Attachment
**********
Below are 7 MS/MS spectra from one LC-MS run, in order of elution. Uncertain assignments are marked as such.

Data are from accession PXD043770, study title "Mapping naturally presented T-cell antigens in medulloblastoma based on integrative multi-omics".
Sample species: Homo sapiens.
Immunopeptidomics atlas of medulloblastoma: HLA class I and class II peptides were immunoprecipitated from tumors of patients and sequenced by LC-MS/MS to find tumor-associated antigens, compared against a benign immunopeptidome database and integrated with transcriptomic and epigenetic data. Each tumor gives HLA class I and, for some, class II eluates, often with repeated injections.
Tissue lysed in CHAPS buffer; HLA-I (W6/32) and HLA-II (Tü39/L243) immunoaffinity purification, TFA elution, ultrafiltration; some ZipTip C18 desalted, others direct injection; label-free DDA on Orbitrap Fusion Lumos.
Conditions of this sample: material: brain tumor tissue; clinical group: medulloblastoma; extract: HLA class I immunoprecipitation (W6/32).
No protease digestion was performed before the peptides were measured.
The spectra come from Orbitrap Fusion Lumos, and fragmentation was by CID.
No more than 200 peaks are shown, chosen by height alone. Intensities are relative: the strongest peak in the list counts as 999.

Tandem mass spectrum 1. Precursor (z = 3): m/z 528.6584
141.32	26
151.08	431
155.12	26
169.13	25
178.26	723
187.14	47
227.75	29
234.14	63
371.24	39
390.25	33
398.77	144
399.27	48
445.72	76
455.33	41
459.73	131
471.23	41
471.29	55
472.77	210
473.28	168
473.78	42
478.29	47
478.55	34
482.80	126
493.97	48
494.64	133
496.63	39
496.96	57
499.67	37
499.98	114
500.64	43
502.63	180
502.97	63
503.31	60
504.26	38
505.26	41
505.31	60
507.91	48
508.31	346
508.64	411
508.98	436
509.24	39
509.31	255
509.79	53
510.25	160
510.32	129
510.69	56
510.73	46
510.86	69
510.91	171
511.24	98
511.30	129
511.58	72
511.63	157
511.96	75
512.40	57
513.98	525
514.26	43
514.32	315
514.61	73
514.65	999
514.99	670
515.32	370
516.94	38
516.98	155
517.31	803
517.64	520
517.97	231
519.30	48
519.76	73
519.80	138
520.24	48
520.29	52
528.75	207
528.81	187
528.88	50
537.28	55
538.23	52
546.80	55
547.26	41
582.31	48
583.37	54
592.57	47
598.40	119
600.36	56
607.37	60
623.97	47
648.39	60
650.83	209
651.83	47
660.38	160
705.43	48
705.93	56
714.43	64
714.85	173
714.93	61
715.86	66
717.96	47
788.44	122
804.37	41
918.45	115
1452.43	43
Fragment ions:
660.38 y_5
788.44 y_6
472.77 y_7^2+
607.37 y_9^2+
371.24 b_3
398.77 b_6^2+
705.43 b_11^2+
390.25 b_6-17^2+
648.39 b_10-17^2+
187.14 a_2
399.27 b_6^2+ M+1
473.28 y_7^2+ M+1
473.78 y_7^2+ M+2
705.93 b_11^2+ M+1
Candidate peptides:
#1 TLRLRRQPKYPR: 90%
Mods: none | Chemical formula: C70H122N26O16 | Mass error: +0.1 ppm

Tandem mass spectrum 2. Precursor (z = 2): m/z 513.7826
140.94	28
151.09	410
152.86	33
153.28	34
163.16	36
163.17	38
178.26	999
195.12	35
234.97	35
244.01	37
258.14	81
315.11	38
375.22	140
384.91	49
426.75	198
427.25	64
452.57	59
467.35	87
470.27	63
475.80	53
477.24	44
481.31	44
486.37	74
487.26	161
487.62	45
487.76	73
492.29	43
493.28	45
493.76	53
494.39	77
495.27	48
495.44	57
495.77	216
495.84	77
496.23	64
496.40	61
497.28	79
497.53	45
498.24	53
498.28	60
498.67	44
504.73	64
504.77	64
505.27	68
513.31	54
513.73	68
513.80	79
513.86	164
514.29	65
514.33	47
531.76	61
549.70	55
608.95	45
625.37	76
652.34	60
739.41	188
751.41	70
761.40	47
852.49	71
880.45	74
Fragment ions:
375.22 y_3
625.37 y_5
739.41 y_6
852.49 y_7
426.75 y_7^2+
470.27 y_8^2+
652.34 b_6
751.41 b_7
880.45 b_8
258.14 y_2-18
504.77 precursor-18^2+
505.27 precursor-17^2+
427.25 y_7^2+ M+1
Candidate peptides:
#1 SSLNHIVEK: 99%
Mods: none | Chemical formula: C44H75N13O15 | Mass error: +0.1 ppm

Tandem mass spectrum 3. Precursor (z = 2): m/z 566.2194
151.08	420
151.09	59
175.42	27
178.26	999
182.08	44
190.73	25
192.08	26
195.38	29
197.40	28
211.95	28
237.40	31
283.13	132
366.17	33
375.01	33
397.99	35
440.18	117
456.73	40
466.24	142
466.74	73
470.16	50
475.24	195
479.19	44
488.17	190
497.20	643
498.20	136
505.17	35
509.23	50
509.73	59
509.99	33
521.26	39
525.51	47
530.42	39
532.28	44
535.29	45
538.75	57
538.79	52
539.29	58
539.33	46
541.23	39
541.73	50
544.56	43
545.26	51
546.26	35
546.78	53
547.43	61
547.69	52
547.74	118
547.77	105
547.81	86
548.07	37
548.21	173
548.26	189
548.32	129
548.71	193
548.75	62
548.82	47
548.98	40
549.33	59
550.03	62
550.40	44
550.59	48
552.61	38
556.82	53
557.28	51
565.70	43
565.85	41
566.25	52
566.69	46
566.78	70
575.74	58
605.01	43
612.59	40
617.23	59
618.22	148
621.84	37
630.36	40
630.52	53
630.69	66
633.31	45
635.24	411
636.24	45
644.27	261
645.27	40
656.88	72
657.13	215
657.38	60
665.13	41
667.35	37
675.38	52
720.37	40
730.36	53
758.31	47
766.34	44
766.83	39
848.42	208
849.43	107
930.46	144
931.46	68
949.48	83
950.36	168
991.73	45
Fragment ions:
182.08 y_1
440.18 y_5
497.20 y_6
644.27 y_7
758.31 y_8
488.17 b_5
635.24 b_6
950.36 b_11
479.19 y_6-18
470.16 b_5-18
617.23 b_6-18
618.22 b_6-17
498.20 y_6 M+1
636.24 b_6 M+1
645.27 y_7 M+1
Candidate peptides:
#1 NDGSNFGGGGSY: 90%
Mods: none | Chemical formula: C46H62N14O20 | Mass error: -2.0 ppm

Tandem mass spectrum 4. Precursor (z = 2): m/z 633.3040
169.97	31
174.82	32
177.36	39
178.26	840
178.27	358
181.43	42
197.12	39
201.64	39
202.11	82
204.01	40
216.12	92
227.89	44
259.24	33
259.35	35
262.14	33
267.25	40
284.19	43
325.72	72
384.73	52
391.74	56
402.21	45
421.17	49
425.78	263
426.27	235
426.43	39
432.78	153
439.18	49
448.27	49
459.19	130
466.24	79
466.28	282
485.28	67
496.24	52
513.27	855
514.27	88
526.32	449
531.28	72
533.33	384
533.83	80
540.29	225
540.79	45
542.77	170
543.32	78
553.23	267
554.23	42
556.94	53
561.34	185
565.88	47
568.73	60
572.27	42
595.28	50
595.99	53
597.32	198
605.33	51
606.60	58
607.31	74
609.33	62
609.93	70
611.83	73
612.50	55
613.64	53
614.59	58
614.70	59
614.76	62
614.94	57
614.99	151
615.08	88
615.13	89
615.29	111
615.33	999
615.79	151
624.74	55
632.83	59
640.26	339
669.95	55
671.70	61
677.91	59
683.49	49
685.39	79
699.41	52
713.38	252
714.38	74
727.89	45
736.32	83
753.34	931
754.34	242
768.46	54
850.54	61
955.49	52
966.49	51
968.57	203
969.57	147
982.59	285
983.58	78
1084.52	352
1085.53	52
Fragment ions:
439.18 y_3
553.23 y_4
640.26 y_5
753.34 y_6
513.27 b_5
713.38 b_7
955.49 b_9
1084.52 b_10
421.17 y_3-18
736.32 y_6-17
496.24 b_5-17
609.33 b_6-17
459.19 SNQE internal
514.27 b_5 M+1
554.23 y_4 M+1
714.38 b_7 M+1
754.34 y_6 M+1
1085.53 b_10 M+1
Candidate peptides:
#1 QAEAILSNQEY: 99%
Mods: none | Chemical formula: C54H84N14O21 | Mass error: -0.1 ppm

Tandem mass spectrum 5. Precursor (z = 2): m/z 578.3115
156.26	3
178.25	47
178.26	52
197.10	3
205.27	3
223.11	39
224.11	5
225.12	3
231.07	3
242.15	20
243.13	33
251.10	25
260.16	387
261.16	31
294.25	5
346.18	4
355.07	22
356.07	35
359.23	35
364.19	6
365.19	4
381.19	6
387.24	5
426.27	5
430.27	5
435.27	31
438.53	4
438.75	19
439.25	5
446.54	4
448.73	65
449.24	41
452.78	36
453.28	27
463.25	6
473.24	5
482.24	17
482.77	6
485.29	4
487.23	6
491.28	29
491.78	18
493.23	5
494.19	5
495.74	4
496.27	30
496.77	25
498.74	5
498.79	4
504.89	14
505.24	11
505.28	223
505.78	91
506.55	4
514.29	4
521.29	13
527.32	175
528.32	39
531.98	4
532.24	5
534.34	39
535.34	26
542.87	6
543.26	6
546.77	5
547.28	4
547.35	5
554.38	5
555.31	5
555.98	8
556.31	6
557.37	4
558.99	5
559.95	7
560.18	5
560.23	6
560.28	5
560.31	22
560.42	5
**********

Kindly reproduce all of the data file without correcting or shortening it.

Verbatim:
Below are 7 MS/MS spectra from one LC-MS run, in order of elution. Uncertain assignments are marked as such.

Data are from accession PXD043770, study title "Mapping naturally presented T-cell antigens in medulloblastoma based on integrative multi-omics".
Sample species: Homo sapiens.
Immunopeptidomics atlas of medulloblastoma: HLA class I and class II peptides were immunoprecipitated from tumors of patients and sequenced by LC-MS/MS to find tumor-associated antigens, compared against a benign immunopeptidome database and integrated with transcriptomic and epigenetic data. Each tumor gives HLA class I and, for some, class II eluates, often with repeated injections.
Tissue lysed in CHAPS buffer; HLA-I (W6/32) and HLA-II (Tü39/L243) immunoaffinity purification, TFA elution, ultrafiltration; some ZipTip C18 desalted, others direct injection; label-free DDA on Orbitrap Fusion Lumos.
Conditions of this sample: material: brain tumor tissue; clinical group: medulloblastoma; extract: HLA class I immunoprecipitation (W6/32).
No protease digestion was performed before the peptides were measured.
The spectra come from Orbitrap Fusion Lumos, and fragmentation was by CID.
No more than 200 peaks are shown, chosen by height alone. Intensities are relative: the strongest peak in the list counts as 999.

Tandem mass spectrum 1. Precursor (z = 3): m/z 528.6584
141.32	26
151.08	431
155.12	26
169.13	25
178.26	723
187.14	47
227.75	29
234.14	63
371.24	39
390.25	33
398.77	144
399.27	48
445.72	76
455.33	41
459.73	131
471.23	41
471.29	55
472.77	210
473.28	168
473.78	42
478.29	47
478.55	34
482.80	126
493.97	48
494.64	133
496.63	39
496.96	57
499.67	37
499.98	114
500.64	43
502.63	180
502.97	63
503.31	60
504.26	38
505.26	41
505.31	60
507.91	48
508.31	346
508.64	411
508.98	436
509.24	39
509.31	255
509.79	53
510.25	160
510.32	129
510.69	56
510.73	46
510.86	69
510.91	171
511.24	98
511.30	129
511.58	72
511.63	157
511.96	75
512.40	57
513.98	525
514.26	43
514.32	315
514.61	73
514.65	999
514.99	670
515.32	370
516.94	38
516.98	155
517.31	803
517.64	520
517.97	231
519.30	48
519.76	73
519.80	138
520.24	48
520.29	52
528.75	207
528.81	187
528.88	50
537.28	55
538.23	52
546.80	55
547.26	41
582.31	48
583.37	54
592.57	47
598.40	119
600.36	56
607.37	60
623.97	47
648.39	60
650.83	209
651.83	47
660.38	160
705.43	48
705.93	56
714.43	64
714.85	173
714.93	61
715.86	66
717.96	47
788.44	122
804.37	41
918.45	115
1452.43	43
Fragment ions:
660.38 y_5
788.44 y_6
472.77 y_7^2+
607.37 y_9^2+
371.24 b_3
398.77 b_6^2+
705.43 b_11^2+
390.25 b_6-17^2+
648.39 b_10-17^2+
187.14 a_2
399.27 b_6^2+ M+1
473.28 y_7^2+ M+1
473.78 y_7^2+ M+2
705.93 b_11^2+ M+1
Candidate peptides:
#1 TLRLRRQPKYPR: 90%
Mods: none | Chemical formula: C70H122N26O16 | Mass error: +0.1 ppm

Tandem mass spectrum 2. Precursor (z = 2): m/z 513.7826
140.94	28
151.09	410
152.86	33
153.28	34
163.16	36
163.17	38
178.26	999
195.12	35
234.97	35
244.01	37
258.14	81
315.11	38
375.22	140
384.91	49
426.75	198
427.25	64
452.57	59
467.35	87
470.27	63
475.80	53
477.24	44
481.31	44
486.37	74
487.26	161
487.62	45
487.76	73
492.29	43
493.28	45
493.76	53
494.39	77
495.27	48
495.44	57
495.77	216
495.84	77
496.23	64
496.40	61
497.28	79
497.53	45
498.24	53
498.28	60
498.67	44
504.73	64
504.77	64
505.27	68
513.31	54
513.73	68
513.80	79
513.86	164
514.29	65
514.33	47
531.76	61
549.70	55
608.95	45
625.37	76
652.34	60
739.41	188
751.41	70
761.40	47
852.49	71
880.45	74
Fragment ions:
375.22 y_3
625.37 y_5
739.41 y_6
852.49 y_7
426.75 y_7^2+
470.27 y_8^2+
652.34 b_6
751.41 b_7
880.45 b_8
258.14 y_2-18
504.77 precursor-18^2+
505.27 precursor-17^2+
427.25 y_7^2+ M+1
Candidate peptides:
#1 SSLNHIVEK: 99%
Mods: none | Chemical formula: C44H75N13O15 | Mass error: +0.1 ppm

Tandem mass spectrum 3. Precursor (z = 2): m/z 566.2194
151.08	420
151.09	59
175.42	27
178.26	999
182.08	44
190.73	25
192.08	26
195.38	29
197.40	28
211.95	28
237.40	31
283.13	132
366.17	33
375.01	33
397.99	35
440.18	117
456.73	40
466.24	142
466.74	73
470.16	50
475.24	195
479.19	44
488.17	190
497.20	643
498.20	136
505.17	35
509.23	50
509.73	59
509.99	33
521.26	39
525.51	47
530.42	39
532.28	44
535.29	45
538.75	57
538.79	52
539.29	58
539.33	46
541.23	39
541.73	50
544.56	43
545.26	51
546.26	35
546.78	53
547.43	61
547.69	52
547.74	118
547.77	105
547.81	86
548.07	37
548.21	173
548.26	189
548.32	129
548.71	193
548.75	62
548.82	47
548.98	40
549.33	59
550.03	62
550.40	44
550.59	48
552.61	38
556.82	53
557.28	51
565.70	43
565.85	41
566.25	52
566.69	46
566.78	70
575.74	58
605.01	43
612.59	40
617.23	59
618.22	148
621.84	37
630.36	40
630.52	53
630.69	66
633.31	45
635.24	411
636.24	45
644.27	261
645.27	40
656.88	72
657.13	215
657.38	60
665.13	41
667.35	37
675.38	52
720.37	40
730.36	53
758.31	47
766.34	44
766.83	39
848.42	208
849.43	107
930.46	144
931.46	68
949.48	83
950.36	168
991.73	45
Fragment ions:
182.08 y_1
440.18 y_5
497.20 y_6
644.27 y_7
758.31 y_8
488.17 b_5
635.24 b_6
950.36 b_11
479.19 y_6-18
470.16 b_5-18
617.23 b_6-18
618.22 b_6-17
498.20 y_6 M+1
636.24 b_6 M+1
645.27 y_7 M+1
Candidate peptides:
#1 NDGSNFGGGGSY: 90%
Mods: none | Chemical formula: C46H62N14O20 | Mass error: -2.0 ppm

Tandem mass spectrum 4. Precursor (z = 2): m/z 633.3040
169.97	31
174.82	32
177.36	39
178.26	840
178.27	358
181.43	42
197.12	39
201.64	39
202.11	82
204.01	40
216.12	92
227.89	44
259.24	33
259.35	35
262.14	33
267.25	40
284.19	43
325.72	72
384.73	52
391.74	56
402.21	45
421.17	49
425.78	263
426.27	235
426.43	39
432.78	153
439.18	49
448.27	49
459.19	130
466.24	79
466.28	282
485.28	67
496.24	52
513.27	855
514.27	88
526.32	449
531.28	72
533.33	384
533.83	80
540.29	225
540.79	45
542.77	170
543.32	78
553.23	267
554.23	42
556.94	53
561.34	185
565.88	47
568.73	60
572.27	42
595.28	50
595.99	53
597.32	198
605.33	51
606.60	58
607.31	74
609.33	62
609.93	70
611.83	73
612.50	55
613.64	53
614.59	58
614.70	59
614.76	62
614.94	57
614.99	151
615.08	88
615.13	89
615.29	111
615.33	999
615.79	151
624.74	55
632.83	59
640.26	339
669.95	55
671.70	61
677.91	59
683.49	49
685.39	79
699.41	52
713.38	252
714.38	74
727.89	45
736.32	83
753.34	931
754.34	242
768.46	54
850.54	61
955.49	52
966.49	51
968.57	203
969.57	147
982.59	285
983.58	78
1084.52	352
1085.53	52
Fragment ions:
439.18 y_3
553.23 y_4
640.26 y_5
753.34 y_6
513.27 b_5
713.38 b_7
955.49 b_9
1084.52 b_10
421.17 y_3-18
736.32 y_6-17
496.24 b_5-17
609.33 b_6-17
459.19 SNQE internal
514.27 b_5 M+1
554.23 y_4 M+1
714.38 b_7 M+1
754.34 y_6 M+1
1085.53 b_10 M+1
Candidate peptides:
#1 QAEAILSNQEY: 99%
Mods: none | Chemical formula: C54H84N14O21 | Mass error: -0.1 ppm

Tandem mass spectrum 5. Precursor (z = 2): m/z 578.3115
156.26	3
178.25	47
178.26	52
197.10	3
205.27	3
223.11	39
224.11	5
225.12	3
231.07	3
242.15	20
243.13	33
251.10	25
260.16	387
261.16	31
294.25	5
346.18	4
355.07	22
356.07	35
359.23	35
364.19	6
365.19	4
381.19	6
387.24	5
426.27	5
430.27	5
435.27	31
438.53	4
438.75	19
439.25	5
446.54	4
448.73	65
449.24	41
452.78	36
453.28	27
463.25	6
473.24	5
482.24	17
482.77	6
485.29	4
487.23	6
491.28	29
491.78	18
493.23	5
494.19	5
495.74	4
496.27	30
496.77	25
498.74	5
498.79	4
504.89	14
505.24	11
505.28	223
505.78	91
506.55	4
514.29	4
521.29	13
527.32	175
528.32	39
531.98	4
532.24	5
534.34	39
535.34	26
542.87	6
543.26	6
546.77	5
547.28	4
547.35	5
554.38	5
555.31	5
555.98	8
556.31	6
557.37	4
558.99	5
559.95	7
560.18	5
560.23	6
560.28	5
560.31	22
560.42	5